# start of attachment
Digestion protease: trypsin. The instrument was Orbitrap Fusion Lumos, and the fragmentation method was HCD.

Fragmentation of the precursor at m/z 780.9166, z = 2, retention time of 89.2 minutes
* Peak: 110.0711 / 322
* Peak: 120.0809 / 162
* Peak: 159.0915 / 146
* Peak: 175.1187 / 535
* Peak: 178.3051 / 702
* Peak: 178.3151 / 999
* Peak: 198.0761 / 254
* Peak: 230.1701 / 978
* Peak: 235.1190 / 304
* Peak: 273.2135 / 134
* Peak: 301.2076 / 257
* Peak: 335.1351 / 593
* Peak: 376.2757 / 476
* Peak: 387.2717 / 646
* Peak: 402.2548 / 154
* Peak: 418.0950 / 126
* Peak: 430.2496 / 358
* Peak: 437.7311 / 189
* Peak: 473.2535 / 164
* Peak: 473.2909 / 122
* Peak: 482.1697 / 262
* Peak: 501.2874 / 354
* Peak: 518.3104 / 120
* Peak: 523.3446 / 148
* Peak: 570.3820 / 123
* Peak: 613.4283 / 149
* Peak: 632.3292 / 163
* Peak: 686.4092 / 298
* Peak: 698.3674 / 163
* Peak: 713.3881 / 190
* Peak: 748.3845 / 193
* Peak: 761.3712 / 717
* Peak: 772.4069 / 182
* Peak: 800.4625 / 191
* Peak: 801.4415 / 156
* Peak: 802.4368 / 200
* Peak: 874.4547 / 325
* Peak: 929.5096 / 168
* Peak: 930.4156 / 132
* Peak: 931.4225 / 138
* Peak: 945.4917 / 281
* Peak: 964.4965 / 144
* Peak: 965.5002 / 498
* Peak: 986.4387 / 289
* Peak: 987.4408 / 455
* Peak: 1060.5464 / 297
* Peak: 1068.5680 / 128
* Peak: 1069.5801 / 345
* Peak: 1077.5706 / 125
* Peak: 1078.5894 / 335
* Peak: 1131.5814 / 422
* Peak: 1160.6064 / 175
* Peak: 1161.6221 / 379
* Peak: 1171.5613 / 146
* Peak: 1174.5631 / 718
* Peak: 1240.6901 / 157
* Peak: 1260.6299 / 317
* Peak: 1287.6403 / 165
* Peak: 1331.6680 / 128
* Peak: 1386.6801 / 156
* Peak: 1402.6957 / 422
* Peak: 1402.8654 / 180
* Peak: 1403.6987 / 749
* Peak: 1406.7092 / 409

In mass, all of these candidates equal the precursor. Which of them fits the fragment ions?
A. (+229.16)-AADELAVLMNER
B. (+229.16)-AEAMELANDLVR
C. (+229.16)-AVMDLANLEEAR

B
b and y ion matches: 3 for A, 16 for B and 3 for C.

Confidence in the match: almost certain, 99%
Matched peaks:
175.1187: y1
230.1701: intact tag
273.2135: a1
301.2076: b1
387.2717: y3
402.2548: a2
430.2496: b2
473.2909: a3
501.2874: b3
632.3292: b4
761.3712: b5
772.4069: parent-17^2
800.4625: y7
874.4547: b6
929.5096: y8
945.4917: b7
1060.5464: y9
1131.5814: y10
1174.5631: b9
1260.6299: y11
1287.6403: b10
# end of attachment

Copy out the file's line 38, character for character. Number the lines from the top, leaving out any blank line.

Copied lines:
* Peak: 802.4368 / 200